As always, thanks for for looking and all the comments and likes.

 

-Brian

 

Link to post
Share on other sites

Brilliant work on the paddle wheels Brian, the cross bracing works a treat. Nice holiday shots, you remind me of a trip some 20 years ago when my wife and the kids started in Denver and then followed a loop around, Mammoth, Wind Cavern, Mount Rushmore, Devils Tower, Cody, Yellowstone, Salt Lake City, Arches NP, and Back to Denver.  Some of the best scenery in the world. Good luck with completing your trip and lets hope the wildfires are kinder to you next time.

Link to post
Share on other sites

Keith,

 

Thank you for the kind words.
 

You are so right about that being some of the best scenery (minus the smoke of course). I was a little disappointed that we didn’t make it to Yellowstone, but I’ll definitely hit it on my next trip up there. Nice to have friends up there to go visit every so often. 
 

We spent most of our trip in Cody, WY where, if you are a gun enthusiast like I am, they have one of the best collections in the world. The Buffalo Bill Center of the West has over 7000 guns dating from the 2000’s back to the invention of gun powder. They actually have the entire Winchester collection from every model they ever made, experimental and production, to ones the Winchester family collected and traded for. We spent about five hours perusing just the gun section alone. The museum also includes other exhibits from the natural history of Wyoming and Yellowstone to artifacts from Buffalo Bill’s Wild West Show. Truly a must see if anyone is ever in Cody, WY. You may have to set aside a couple of days to see the whole thing, that’s why your admission ticket is good for two days. I would also suggest the exclusive tour of the gun museum, the cost is quite a bit more than general admission, but they take you to the vault where you get to handle some rare guns that are not on display (with white gloves of course). Truly an experience.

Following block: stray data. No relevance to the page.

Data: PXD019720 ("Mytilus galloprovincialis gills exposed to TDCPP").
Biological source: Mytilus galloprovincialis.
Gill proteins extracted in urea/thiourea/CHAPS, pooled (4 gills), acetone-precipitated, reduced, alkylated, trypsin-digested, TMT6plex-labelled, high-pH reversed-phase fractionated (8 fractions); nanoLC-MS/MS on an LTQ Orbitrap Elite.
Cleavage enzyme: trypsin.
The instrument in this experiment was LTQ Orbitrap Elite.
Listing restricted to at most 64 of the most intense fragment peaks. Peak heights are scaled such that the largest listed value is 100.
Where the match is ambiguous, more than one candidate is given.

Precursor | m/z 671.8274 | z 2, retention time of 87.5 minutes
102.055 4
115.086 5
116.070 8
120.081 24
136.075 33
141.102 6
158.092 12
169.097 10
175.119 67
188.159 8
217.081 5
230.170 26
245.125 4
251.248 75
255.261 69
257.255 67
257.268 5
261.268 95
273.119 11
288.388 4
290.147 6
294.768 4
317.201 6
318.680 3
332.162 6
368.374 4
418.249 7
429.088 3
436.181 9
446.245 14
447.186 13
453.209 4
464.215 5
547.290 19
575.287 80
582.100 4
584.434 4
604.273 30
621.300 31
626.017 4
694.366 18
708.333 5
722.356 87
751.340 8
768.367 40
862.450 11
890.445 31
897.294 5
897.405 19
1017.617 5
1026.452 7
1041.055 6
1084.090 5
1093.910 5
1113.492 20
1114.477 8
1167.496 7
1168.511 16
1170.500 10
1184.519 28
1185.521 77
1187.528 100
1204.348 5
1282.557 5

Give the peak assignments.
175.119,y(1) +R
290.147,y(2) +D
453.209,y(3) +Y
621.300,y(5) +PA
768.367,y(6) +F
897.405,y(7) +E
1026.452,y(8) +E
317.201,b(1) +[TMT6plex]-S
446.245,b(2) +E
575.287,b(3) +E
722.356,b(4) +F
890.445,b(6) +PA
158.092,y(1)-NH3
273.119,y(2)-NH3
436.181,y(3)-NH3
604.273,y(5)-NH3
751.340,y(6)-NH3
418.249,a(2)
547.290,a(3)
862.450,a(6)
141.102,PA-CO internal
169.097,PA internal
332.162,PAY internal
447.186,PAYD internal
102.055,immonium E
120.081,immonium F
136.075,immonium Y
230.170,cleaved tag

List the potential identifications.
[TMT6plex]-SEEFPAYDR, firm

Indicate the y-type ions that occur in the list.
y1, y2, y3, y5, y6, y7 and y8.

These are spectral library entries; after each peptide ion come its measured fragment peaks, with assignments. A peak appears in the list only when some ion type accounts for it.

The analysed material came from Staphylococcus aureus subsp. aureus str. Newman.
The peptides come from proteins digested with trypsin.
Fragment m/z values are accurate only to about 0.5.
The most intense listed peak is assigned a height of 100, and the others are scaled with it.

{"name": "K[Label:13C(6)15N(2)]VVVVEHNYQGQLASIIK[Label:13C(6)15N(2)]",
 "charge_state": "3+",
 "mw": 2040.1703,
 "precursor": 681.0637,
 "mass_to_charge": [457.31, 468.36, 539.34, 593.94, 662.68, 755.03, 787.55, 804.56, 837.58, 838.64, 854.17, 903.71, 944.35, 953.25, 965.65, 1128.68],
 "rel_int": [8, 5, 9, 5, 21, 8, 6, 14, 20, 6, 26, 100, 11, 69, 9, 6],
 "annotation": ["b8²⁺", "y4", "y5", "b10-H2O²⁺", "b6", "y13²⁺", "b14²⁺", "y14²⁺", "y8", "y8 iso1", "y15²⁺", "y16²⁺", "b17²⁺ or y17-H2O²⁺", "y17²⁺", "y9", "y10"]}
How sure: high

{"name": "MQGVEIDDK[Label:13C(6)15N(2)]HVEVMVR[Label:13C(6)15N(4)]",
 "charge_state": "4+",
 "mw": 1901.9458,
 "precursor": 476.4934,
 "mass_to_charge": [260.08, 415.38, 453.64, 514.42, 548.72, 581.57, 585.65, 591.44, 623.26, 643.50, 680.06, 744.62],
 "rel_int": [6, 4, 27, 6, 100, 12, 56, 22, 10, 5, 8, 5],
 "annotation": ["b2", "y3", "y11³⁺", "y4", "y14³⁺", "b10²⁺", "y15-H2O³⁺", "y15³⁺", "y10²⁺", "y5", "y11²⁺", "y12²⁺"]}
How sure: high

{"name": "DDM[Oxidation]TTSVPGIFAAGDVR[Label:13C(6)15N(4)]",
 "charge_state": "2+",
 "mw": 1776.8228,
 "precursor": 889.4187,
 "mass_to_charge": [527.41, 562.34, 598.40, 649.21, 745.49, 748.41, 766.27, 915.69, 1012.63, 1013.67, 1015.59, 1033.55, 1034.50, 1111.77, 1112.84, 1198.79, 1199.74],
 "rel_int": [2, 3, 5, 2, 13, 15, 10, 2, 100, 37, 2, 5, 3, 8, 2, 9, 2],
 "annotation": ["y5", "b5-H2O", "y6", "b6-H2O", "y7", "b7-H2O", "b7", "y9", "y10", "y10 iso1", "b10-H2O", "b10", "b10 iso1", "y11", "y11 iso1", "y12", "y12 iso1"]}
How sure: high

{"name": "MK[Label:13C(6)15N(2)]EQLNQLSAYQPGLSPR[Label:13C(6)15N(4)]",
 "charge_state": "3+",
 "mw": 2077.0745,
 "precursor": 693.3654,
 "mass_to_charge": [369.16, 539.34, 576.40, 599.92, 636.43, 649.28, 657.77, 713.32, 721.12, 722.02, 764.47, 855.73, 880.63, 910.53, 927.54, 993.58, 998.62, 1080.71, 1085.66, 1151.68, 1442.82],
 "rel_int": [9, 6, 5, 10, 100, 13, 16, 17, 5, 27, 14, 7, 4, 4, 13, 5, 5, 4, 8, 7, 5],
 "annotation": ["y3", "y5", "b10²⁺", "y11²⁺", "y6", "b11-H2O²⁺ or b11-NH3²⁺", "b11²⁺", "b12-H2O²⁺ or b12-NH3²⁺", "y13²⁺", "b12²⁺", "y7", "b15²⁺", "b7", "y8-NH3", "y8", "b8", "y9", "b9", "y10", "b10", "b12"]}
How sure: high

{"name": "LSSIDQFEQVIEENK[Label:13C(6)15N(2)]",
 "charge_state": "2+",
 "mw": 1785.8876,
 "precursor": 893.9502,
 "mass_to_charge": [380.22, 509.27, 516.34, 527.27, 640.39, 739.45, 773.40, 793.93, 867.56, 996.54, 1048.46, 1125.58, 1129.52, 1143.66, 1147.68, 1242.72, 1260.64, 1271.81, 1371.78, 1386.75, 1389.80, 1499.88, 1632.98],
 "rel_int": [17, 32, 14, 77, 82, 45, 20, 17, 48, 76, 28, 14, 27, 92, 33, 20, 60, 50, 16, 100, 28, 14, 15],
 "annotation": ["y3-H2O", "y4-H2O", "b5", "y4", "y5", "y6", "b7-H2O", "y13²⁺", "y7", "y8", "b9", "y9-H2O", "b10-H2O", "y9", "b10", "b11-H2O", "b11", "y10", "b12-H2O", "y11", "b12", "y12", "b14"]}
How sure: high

This was just one of the rooms in the museum. Each of the pull outs has rifles and all of the drawers below have hand guns. 
A71E4B3C-B09A-411A-B3A9-9DE38562C582.jpeg.566d73691a09f983e614dfe47484aca0.jpeg

 

 

-Brian

Link to post
Share on other sites

Roger,

 

Winchester has some truly beautiful weapons. One of the guys I hunt in Wyoming with uses a true Winchester 1894 38-55 black powder cartridge and is deadly accurate with it. I am more of a traditional cap and ball black powder person. I have way too many hobbies to start reloading. Not to mention the Admiral would blow a gasket if I picked up another one. 
 

Funny you mention flying saucers at Devils Tower. I was 10 years old when I first saw Close Encounters and wanted to see Devils Tower every since then. Sad that it took over forty years to cross that bucket list item off. Hopefully you can get to Cody soon, it’s well worth the trip. 
 

 

Gary,

 

Thanks for the kind words. The paddle wheel had definitely been a challenge. Totally different take on the traditional packet steamer paddle wheel. 
 

 

-Brian

Link to post
Share on other sites

Greeting everyone,

 

Small update this week. I managed to get the paddle wheel and pillow blocks completed this week.

 

Here is the wheel assembly painted.

PW16.JPG.ada4f67395a71270fd0f107f918b8618.JPG

PW17.JPG.eb55ccb6bf74e74a1ca316e130809d4b.JPG

 

Buckets cut, sanded drilled and stained. I used a mixture of Ipswich Pine and Golden Oak stains for these. I wanted something that would contrast the black ironwork of the wheel assembly, yet not blend in with the rest of the surrounding wood. 

PW20.JPG.ca81574396aee11210cacc57248916dd.JPG